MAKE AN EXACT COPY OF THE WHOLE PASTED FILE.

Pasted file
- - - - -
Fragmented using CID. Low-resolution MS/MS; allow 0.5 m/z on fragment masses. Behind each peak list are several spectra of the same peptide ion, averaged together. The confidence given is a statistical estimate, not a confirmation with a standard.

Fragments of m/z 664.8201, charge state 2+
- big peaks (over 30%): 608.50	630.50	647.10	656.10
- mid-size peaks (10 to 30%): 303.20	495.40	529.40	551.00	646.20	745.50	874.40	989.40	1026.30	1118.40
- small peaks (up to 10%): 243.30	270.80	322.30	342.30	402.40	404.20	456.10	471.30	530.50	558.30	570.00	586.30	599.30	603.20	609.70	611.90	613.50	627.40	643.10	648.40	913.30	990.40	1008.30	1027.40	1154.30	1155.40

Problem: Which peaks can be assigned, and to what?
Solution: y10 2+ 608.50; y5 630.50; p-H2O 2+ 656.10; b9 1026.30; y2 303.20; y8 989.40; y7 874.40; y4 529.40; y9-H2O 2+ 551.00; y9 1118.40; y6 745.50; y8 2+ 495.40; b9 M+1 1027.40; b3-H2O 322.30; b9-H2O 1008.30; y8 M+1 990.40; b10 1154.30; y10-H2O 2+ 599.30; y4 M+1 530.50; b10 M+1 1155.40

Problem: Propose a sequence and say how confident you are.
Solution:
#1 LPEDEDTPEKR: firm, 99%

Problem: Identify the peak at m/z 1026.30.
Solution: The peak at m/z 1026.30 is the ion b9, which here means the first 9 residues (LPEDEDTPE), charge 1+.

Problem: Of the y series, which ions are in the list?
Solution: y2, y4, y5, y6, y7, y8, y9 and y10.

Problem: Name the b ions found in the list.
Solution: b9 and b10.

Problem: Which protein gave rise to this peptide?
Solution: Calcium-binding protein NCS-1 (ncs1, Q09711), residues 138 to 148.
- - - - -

Fragmented using CID. Low-resolution MS/MS; allow 0.5 m/z on fragment masses. Behind each peak list are several spectra of the same peptide ion, averaged together. The confidence given is a statistical estimate, not a confirmation with a standard.

Fragments of m/z 664.8201, charge state 2+
- big peaks (over 30%): 608.50	630.50	647.10	656.10
- mid-size peaks (10 to 30%): 303.20	495.40	529.40	551.00	646.20	745.50	874.40	989.40	1026.30	1118.40
- small peaks (up to 10%): 243.30	270.80	322.30	342.30	402.40	404.20	456.10	471.30	530.50	558.30	570.00	586.30	599.30	603.20	609.70	611.90	613.50	627.40	643.10	648.40	913.30	990.40	1008.30	1027.40	1154.30	1155.40

Problem: Which peaks can be assigned, and to what?
Solution: y10 2+ 608.50; y5 630.50; p-H2O 2+ 656.10; b9 1026.30; y2 303.20; y8 989.40; y7 874.40; y4 529.40; y9-H2O 2+ 551.00; y9 1118.40; y6 745.50; y8 2+ 495.40; b9 M+1 1027.40; b3-H2O 322.30; b9-H2O 1008.30; y8 M+1 990.40; b10 1154.30; y10-H2O 2+ 599.30; y4 M+1 530.50; b10 M+1 1155.40

Problem: Propose a sequence and say how confident you are.
Solution:
#1 LPEDEDTPEKR: firm, 99%

Problem: Identify the peak at m/z 1026.30.
Solution: The peak at m/z 1026.30 is the ion b9, which here means the first 9 residues (LPEDEDTPE), charge 1+.

Problem: Of the y series, which ions are in the list?
Solution: y2, y4, y5, y6, y7, y8, y9 and y10.

Problem: Name the b ions found in the list.
Solution: b9 and b10.

Problem: Which protein gave rise to this peptide?
Solution: Calcium-binding protein NCS-1 (ncs1, Q09711), residues 138 to 148.